For Easy Retrieval from Your Brain’s Database, Give Your Stories a Title
To flush out key accomplishments from her clients, resume writer and job-search Coach Norine Dagliano encourages them to tell her specific stories, guiding them through the SOAR or STAR process. Among the questions she asks to trigger these stories are these:
- What was challenging about that job?
- How have things changed from the time you took the position (or joined the company) to the present?
When teaching interviewing classes or conducting interview coaching, Dagliano teaches clients how to create an “interview cheat sheet.”Â She asks them to draw a big “T”Â on a sheet of paper. On the left side of the “T,”Â clients write the word “Skill”Â and on the right side, the word “Story.”Â Dagliano then guides them through the job posting or job description they are targeting to pick out key skills mentioned. She also instructs them to go through their resume to pick out the key skills that they want to talk about in the interview. They then list all these skills on the left side of the “T.”Â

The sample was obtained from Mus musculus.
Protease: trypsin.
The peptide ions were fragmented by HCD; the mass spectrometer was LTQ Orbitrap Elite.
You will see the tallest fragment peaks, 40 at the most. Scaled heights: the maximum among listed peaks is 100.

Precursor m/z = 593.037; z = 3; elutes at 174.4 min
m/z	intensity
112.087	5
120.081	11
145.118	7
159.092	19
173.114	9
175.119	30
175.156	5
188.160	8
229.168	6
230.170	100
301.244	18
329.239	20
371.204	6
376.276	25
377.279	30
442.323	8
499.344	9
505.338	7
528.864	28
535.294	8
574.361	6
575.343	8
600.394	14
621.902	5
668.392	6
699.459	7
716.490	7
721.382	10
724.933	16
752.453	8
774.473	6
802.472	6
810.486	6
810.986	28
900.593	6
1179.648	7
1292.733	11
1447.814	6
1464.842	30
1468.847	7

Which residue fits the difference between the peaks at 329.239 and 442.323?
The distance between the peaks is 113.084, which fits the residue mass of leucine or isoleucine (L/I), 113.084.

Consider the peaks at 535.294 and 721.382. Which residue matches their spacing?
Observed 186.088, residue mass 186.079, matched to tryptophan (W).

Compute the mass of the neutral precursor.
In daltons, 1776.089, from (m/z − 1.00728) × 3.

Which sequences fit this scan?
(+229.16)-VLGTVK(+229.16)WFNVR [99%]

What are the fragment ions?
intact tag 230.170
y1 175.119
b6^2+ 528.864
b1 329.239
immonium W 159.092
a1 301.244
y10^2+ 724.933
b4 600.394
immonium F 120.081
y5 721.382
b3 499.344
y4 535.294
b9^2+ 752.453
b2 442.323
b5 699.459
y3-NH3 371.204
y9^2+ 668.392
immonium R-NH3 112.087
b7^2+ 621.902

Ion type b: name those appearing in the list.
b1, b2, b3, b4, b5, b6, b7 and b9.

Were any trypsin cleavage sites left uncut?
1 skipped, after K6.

Dagliano next coaches clients them through the process of thinking through a story to illustrate how they used each skill they have listed “Â again using the SOAR process. Once they have developed the details of their stories, Dagliano advises them to give their story a title (using as few words as possible) and write that title on the right side of the “T”Â on their cheat sheet.
“Once they have the stories worked out,”Â Dagliano says, “they will be ready to answer almost any interview question that comes their way. To prove it, I ask a few typical “Â and some not so typical “Â interview questions and coach them on how to use elements of the story in answering. I encourage them to take the cheat sheet to the interview with them and have it with the notepad where they take notes during the interview.”Â
Dagliano notes that our brains have a remarkable ability to locate things in a pinch as long as we have “told”Â the brain where we have filed them. Dagliano says that if clients draw a blank on how to answer a question, by merely glancing down at their cheat sheet and seeing the story title, their brains will quickly retrieve the details of the story and the best answer.